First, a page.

Beer in local bar/pub: $5 Beer in a high-end bar: $8 Wine: $10 Cocktail: $15 Nightclub entry: $5 – 10
How to get to Vancouver
Driving into Vancouver offers the most flexibility. You’ll be able to create your own schedule once you arrive and enjoy freedom as you take in everything the city has to offer.
The Trans-Canada Highway (Highway 1) enters Vancouver from the East. Approximate driving times from elsewhere in Canada are:
Kelowna/Okanagan Valley: 4 hours
Calgary: 12 hours
Montreal: 5 days
Toronto: 5 days
Highway 99 enters Vancouver from the North. Whistler is approximately 2 hours North of Vancouver. When driving from the US, Vancouver is approximately 3 hours North of Seattle. The Interstate 5 (United States) becomes Highway 99 (Canada) at the border and enters Vancouver from the South.
There are regular bus services into Vancouver from Seattle, Victoria, Nanaimo, Whistler, Kelowna, and the Okanagan Valley.
How to get around Vancouver
For exploring the nearby areas and for road trips to nearby mountain and coastal destinations, the best option is to rent a car.
Rental cars in Vancouver are reasonably priced and there is a large variety of vehicle types available depending on what you want to do. I’m talking campers, 4X4s, convertibles… you name it.
Evo Car Share is an impressive car rental scheme found in Vancouver.
Using the app, you can simply find a car near you, pick it up and go anywhere. You then just need to return it to the Home Zone and you’ll be charged an affordable $0.41 per minute. What’s more, each car is fitted out with ski and bicycle racks so you can get out explore. They’re also Toyota Prius Hybrids, making it much more eco-friendly!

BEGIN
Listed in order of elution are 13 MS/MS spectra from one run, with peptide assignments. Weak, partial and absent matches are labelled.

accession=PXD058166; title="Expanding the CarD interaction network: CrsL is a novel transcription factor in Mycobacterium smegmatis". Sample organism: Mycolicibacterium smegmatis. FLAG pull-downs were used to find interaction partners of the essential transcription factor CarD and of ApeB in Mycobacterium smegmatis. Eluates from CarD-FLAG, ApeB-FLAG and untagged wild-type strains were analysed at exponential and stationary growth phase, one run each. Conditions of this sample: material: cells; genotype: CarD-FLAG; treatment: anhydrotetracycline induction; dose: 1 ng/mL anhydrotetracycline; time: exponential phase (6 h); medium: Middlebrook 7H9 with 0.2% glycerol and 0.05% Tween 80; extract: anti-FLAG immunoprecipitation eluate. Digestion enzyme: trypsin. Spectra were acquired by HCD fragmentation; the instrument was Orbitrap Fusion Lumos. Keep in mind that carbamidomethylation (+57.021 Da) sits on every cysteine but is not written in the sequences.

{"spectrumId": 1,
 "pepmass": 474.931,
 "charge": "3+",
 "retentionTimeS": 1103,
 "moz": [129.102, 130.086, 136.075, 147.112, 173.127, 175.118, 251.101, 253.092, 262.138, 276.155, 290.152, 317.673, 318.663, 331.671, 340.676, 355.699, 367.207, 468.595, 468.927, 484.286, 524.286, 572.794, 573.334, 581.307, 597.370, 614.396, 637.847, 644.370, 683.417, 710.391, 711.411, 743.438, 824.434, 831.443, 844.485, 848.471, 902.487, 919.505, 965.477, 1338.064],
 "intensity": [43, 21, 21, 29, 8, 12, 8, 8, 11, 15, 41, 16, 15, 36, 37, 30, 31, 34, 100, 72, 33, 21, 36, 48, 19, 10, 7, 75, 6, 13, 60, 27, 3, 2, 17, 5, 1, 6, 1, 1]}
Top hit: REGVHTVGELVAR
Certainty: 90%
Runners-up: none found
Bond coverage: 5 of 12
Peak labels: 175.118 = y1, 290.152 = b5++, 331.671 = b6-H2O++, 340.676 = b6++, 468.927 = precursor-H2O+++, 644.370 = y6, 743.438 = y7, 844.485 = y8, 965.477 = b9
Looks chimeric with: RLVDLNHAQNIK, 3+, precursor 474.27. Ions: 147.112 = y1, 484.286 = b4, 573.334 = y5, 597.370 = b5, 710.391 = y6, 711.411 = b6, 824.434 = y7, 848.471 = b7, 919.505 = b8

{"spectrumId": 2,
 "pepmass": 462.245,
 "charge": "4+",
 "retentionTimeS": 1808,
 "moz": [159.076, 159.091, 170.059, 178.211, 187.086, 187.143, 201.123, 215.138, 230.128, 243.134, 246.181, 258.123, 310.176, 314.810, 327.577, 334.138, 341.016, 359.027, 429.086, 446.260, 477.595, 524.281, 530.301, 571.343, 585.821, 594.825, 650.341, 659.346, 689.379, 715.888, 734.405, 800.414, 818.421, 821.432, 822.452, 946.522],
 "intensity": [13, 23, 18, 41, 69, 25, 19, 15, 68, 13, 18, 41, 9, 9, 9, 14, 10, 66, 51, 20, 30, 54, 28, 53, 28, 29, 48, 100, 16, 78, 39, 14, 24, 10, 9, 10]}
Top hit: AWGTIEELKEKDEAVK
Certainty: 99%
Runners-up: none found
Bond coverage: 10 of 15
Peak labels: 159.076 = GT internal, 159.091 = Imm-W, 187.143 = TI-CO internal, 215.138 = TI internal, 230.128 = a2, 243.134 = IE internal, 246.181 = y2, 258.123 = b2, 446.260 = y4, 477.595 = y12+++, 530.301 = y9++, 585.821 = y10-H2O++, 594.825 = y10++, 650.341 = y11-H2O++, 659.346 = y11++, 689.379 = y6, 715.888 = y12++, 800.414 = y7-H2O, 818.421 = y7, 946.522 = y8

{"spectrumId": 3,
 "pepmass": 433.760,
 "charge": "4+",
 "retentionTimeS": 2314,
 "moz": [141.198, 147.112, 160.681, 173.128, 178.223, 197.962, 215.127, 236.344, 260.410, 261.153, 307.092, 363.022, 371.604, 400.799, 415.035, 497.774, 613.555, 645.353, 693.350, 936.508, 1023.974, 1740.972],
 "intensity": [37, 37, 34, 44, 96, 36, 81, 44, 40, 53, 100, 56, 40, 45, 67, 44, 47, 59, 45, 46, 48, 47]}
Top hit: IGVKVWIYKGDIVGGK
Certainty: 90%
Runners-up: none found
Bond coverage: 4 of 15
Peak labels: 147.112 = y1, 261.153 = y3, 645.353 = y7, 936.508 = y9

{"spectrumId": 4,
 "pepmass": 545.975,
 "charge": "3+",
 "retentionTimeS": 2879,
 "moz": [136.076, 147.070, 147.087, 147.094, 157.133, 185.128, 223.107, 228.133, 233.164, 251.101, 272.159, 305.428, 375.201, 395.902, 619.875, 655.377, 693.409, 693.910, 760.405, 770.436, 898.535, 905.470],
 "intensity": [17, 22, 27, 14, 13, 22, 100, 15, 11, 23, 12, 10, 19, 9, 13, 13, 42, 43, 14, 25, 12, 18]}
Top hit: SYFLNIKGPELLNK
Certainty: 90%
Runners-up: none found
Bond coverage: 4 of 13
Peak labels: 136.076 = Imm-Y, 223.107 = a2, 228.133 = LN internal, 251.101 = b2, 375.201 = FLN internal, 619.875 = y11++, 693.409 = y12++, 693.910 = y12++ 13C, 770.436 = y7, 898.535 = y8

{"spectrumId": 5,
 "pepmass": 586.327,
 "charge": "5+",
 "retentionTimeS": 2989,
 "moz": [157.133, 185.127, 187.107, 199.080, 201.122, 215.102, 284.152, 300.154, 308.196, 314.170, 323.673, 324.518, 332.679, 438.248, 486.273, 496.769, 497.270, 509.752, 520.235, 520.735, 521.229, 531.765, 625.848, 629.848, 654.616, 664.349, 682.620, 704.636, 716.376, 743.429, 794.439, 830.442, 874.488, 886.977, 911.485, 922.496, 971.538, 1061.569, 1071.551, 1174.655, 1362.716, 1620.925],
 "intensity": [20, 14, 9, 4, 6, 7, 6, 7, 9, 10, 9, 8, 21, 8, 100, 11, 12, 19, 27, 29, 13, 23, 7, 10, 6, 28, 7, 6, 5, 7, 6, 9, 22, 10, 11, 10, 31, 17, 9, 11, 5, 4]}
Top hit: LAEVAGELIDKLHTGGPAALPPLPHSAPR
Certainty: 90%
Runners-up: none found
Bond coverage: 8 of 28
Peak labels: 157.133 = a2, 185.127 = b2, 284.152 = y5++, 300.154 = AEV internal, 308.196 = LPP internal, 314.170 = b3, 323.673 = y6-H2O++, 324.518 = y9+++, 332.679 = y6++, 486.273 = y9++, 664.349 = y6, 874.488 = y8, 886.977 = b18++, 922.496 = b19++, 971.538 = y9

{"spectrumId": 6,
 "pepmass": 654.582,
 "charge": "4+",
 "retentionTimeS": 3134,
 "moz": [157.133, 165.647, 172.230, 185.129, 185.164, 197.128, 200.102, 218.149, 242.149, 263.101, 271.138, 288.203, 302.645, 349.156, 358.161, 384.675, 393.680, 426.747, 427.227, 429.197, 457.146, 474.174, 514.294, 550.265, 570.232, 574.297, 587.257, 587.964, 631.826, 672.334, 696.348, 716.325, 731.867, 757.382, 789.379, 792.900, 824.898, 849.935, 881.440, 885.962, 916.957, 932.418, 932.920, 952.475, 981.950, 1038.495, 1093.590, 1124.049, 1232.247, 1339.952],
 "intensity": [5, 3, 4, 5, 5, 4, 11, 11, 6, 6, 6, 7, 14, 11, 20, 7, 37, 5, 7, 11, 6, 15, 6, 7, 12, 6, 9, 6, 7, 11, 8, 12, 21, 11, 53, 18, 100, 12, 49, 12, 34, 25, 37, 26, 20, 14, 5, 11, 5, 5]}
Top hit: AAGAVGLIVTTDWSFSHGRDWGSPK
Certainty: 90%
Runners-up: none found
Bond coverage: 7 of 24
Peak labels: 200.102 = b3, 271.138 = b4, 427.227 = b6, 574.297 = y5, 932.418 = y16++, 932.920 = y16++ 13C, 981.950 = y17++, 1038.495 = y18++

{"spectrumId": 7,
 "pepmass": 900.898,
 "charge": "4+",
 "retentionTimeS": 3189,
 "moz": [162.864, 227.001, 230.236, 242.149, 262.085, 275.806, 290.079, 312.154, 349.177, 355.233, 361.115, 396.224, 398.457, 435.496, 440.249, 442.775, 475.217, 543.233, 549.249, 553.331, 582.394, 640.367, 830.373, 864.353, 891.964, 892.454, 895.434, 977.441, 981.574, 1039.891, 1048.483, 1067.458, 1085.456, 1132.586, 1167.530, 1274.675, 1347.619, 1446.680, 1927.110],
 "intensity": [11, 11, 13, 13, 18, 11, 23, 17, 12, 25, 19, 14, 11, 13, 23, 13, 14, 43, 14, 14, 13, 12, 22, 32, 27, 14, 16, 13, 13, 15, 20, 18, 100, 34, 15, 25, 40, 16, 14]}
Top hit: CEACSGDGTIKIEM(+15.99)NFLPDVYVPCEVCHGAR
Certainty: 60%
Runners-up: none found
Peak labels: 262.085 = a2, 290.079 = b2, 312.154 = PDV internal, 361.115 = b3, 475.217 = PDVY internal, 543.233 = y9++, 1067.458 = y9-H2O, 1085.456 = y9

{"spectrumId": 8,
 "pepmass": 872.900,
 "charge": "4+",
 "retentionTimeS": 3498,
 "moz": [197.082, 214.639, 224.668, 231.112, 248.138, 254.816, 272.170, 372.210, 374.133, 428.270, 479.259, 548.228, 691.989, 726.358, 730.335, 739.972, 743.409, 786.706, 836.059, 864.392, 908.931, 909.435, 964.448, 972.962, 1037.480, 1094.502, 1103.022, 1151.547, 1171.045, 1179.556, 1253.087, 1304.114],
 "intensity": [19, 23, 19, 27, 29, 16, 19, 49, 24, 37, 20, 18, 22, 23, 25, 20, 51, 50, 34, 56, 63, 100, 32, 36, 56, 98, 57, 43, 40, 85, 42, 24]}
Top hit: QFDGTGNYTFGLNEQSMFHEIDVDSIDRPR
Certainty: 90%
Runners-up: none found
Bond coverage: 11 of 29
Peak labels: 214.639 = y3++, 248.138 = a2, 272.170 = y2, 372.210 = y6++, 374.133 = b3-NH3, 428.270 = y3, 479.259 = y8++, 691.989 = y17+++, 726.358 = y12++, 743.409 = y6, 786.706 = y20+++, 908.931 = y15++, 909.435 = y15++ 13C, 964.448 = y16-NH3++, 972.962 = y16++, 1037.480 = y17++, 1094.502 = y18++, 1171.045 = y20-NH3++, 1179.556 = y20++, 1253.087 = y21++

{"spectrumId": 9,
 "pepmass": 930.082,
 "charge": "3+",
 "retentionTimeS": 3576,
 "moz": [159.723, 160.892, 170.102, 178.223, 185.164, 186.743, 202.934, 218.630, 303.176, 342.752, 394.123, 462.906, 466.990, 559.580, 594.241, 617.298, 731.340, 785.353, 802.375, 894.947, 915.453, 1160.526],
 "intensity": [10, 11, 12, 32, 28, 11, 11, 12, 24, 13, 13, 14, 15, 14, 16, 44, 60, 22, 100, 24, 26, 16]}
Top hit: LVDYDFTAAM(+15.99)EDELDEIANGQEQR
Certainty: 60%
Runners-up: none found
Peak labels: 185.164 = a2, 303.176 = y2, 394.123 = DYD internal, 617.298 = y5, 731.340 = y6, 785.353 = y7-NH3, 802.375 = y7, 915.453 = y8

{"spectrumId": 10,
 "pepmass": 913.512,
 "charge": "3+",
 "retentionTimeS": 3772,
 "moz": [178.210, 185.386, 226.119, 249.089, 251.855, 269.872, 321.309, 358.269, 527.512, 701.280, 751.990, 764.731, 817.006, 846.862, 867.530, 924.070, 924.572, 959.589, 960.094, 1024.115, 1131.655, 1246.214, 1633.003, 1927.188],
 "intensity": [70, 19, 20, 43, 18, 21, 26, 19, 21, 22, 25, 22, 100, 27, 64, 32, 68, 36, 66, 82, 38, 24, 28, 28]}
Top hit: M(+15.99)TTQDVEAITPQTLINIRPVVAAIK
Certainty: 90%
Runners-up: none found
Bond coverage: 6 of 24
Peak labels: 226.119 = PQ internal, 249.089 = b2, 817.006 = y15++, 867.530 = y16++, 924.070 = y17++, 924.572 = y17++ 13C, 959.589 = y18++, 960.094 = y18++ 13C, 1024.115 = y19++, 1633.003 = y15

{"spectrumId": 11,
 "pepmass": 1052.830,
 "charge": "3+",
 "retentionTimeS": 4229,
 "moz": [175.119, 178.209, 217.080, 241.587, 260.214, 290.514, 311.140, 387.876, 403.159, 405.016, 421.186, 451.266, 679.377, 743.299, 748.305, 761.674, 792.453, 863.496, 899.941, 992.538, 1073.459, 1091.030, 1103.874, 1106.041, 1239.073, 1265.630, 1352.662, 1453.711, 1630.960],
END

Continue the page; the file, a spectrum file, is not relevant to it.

By Public Transport
To explore the city itself, public transport is well connected with buses and the Skytrain covering major areas.
You can purchase a day pass through TransLink, which allows unlimited travel across all three zones.
The cost is $10.50 for an adult and $8.25 for a concession fare.
You can purchase tickets from ticket machines in SkyTrain and SeaBus stations.
Visit the TransLink site for more information and for schedules.
Best time to visit Vancouver
Vancouver weather is considerably better in Summer.
Winter tends to bring A LOT of rain. If you plan to enjoy Vancouver’s surrounding natural beauty and want to spend a lot of time outdoors, Spring/Summer would undoubtedly be the best time to visit.
Summer is also the time when the “Patios” (terraces outside bars) and the beaches all come alive with people celebrating the good weather. There tends to be a bit more of an easy-going party atmosphere in the warmer months.
That being said, Winter also brings a lot of fun. While it might rain a lot in Vancouver itself, the nearby mountains will be covered in snow.
If you’re into Winter Sports, you’ll be in dreamland:
World-renowned Whistler is an easy (and beautiful) 2-hour drive away.
How to save money in Vancouver
It’s no secret that Vancouver can be an expensive place to visit.
I’ve spent a lot of time there, and I’ve learned a few hacks to save money.
A City Passport helps save considerably with sight-seeing – You get discounts on over 50 Vancouver attractions including museums, restaurants, spas, bike rentals and theatres.But that’s not all…
You also get a 144-page guidebook with insider tips.
A worthy investment.
Cheap Asian food is everywhere.Vietnamese and Japanese restaurants are on every corner and can be a great money saver – you can get a bowl of Pho for as little as $10, and sushi rolls for as little as $4.
A day pass is cheaper if you plan on moving about the city a lot during one day. You can purchase one for $10.50 fro any Skytrain station.
Practical Information for Visiting Vancouver
Timezone: PST (GMT – 8hrs)
Power: In Canada, the power plugs are two-pronged like those in the US. The standard voltage is 120 V.